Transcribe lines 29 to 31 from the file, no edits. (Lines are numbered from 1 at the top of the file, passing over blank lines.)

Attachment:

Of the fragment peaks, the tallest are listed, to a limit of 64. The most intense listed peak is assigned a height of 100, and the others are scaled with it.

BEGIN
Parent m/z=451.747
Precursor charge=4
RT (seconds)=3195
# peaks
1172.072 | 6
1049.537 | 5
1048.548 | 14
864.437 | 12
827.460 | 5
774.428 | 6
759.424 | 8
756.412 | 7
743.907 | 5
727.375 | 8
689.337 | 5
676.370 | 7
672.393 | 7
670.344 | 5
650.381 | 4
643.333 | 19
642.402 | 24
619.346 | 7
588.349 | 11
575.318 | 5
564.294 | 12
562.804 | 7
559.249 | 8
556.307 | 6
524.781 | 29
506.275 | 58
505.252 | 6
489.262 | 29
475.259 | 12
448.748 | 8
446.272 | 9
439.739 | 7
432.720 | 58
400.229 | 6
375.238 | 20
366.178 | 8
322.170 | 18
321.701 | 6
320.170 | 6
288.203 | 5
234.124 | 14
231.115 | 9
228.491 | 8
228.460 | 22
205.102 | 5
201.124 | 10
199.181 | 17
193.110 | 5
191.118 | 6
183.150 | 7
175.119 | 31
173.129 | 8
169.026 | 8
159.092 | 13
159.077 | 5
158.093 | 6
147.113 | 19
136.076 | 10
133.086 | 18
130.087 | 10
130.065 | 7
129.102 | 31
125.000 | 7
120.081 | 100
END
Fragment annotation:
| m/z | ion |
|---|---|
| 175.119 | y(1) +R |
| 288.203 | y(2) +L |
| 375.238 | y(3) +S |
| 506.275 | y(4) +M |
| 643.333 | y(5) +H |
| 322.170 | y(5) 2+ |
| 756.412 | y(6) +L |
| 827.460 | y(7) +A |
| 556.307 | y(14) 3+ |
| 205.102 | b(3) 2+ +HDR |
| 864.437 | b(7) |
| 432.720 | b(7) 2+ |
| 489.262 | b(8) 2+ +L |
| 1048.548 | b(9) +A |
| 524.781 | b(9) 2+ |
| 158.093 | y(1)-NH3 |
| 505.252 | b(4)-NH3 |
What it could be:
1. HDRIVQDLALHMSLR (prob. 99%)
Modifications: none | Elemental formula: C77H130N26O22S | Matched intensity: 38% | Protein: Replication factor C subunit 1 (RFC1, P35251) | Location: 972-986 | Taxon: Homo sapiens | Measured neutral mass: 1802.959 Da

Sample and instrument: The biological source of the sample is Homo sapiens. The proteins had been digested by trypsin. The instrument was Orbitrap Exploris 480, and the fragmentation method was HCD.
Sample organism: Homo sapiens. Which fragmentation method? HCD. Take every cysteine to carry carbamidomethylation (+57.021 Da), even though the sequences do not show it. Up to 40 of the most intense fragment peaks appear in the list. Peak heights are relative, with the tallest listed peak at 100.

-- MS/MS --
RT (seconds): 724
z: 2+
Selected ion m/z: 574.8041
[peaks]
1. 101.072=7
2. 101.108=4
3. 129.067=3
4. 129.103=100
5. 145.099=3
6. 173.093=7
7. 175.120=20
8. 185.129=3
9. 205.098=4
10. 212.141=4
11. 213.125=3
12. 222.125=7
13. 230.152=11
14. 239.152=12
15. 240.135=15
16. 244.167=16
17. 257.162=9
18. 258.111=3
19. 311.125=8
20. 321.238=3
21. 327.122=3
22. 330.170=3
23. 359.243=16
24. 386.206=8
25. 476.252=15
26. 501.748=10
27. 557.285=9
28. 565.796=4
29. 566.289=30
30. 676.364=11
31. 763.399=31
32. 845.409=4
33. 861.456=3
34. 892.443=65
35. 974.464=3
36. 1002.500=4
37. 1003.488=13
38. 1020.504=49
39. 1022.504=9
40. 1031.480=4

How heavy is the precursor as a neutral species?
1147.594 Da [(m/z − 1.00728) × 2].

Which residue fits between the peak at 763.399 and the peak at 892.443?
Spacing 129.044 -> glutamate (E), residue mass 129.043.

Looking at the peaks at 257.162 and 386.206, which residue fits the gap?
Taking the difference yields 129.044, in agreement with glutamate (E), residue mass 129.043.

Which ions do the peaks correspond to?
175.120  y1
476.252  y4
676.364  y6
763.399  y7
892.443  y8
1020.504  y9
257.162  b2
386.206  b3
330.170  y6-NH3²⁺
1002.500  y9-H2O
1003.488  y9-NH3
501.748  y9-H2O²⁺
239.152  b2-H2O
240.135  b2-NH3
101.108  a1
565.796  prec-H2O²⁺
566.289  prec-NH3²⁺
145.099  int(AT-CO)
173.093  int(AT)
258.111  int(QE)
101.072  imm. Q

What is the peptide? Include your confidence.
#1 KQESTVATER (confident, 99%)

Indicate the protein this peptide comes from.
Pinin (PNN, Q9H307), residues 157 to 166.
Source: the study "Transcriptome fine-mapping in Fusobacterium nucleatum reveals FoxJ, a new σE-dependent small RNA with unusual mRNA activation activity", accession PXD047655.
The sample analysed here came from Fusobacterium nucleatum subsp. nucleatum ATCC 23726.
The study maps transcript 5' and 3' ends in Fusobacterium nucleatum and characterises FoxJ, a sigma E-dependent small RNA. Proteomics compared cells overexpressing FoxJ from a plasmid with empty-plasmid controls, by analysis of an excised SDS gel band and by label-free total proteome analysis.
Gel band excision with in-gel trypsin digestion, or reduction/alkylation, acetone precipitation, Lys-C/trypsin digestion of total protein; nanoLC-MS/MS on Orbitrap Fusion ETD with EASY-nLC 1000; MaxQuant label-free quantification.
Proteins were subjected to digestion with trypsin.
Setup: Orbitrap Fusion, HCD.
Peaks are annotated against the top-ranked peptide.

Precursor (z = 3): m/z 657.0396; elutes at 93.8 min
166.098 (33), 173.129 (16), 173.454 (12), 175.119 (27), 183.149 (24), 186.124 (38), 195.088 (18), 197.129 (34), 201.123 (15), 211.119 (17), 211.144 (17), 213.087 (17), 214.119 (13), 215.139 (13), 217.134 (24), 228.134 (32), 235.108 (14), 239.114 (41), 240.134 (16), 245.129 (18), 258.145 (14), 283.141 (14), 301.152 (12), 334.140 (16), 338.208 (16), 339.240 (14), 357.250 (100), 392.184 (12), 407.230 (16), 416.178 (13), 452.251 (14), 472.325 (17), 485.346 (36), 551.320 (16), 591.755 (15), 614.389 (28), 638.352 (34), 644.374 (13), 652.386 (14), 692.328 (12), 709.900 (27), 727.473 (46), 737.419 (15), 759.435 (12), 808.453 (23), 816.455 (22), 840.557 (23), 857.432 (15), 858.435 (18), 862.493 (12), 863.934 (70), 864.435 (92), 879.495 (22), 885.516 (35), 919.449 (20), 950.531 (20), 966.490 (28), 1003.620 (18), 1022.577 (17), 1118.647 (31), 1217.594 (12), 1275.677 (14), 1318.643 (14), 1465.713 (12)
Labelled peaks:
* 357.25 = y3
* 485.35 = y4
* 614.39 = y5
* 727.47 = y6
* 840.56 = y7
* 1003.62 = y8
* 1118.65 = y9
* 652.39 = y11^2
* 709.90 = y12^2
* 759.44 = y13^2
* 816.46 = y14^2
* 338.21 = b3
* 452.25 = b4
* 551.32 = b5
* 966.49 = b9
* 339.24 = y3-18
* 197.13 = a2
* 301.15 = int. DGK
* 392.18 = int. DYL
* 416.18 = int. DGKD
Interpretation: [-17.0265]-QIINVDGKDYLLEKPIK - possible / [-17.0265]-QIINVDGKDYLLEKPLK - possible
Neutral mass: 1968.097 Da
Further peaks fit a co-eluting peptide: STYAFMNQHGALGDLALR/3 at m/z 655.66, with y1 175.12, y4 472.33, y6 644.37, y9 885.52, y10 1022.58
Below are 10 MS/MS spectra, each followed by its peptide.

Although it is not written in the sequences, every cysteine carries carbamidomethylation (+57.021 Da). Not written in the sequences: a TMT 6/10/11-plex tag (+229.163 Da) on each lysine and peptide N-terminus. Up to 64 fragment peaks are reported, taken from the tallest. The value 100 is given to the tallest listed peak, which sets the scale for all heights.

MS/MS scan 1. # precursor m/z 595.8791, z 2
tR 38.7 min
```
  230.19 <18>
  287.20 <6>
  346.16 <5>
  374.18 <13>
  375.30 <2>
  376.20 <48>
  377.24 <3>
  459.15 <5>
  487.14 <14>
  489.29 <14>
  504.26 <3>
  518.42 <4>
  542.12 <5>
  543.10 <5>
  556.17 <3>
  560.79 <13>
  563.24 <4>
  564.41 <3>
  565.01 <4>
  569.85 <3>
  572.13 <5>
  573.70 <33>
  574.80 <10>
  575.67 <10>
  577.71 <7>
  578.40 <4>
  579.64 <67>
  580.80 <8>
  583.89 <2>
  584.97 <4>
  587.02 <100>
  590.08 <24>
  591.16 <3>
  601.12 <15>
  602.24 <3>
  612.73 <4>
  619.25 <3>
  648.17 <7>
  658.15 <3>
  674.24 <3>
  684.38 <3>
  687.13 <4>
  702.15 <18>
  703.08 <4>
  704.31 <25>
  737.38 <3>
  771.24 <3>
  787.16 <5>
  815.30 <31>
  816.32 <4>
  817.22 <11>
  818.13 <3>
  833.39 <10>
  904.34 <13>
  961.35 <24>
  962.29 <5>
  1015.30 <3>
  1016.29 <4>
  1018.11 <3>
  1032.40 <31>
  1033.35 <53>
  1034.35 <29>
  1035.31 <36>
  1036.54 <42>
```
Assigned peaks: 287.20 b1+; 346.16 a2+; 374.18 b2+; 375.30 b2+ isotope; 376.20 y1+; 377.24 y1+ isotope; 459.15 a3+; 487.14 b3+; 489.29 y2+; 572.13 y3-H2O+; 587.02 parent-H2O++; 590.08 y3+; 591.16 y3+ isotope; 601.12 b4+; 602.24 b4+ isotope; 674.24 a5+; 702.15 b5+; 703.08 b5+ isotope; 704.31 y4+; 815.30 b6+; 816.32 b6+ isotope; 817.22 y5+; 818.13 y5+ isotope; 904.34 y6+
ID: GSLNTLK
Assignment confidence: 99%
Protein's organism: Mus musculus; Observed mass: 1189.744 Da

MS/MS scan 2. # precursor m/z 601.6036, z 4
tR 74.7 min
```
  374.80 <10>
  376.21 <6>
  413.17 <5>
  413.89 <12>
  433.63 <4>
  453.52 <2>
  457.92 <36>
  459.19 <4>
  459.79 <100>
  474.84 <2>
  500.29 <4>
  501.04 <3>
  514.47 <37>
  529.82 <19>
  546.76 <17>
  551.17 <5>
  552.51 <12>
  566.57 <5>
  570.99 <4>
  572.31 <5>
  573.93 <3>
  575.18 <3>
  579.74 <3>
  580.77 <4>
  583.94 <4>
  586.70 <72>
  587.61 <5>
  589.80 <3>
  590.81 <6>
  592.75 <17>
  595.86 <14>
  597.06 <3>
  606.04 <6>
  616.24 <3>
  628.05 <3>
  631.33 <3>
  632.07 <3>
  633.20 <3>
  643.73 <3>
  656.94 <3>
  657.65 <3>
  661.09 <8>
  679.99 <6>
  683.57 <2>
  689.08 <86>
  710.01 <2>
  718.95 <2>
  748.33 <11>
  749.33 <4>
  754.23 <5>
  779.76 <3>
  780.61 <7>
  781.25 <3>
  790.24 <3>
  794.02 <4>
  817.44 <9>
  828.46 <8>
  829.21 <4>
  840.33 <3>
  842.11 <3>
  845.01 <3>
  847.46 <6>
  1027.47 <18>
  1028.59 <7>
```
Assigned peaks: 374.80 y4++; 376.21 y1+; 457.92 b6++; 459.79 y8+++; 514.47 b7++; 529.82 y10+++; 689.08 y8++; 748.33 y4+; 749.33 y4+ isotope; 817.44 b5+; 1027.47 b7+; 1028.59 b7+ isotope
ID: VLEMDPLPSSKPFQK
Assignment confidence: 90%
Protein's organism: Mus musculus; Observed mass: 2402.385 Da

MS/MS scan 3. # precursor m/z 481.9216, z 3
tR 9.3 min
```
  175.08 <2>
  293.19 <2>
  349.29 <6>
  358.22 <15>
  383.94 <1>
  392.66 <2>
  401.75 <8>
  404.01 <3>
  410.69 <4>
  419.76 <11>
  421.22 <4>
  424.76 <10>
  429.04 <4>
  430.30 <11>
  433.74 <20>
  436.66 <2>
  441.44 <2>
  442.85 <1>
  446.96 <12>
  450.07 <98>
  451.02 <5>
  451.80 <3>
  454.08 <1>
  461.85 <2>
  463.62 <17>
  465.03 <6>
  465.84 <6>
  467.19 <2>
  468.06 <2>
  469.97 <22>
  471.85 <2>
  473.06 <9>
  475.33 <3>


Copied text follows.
559.249 | 8
556.307 | 6
524.781 | 29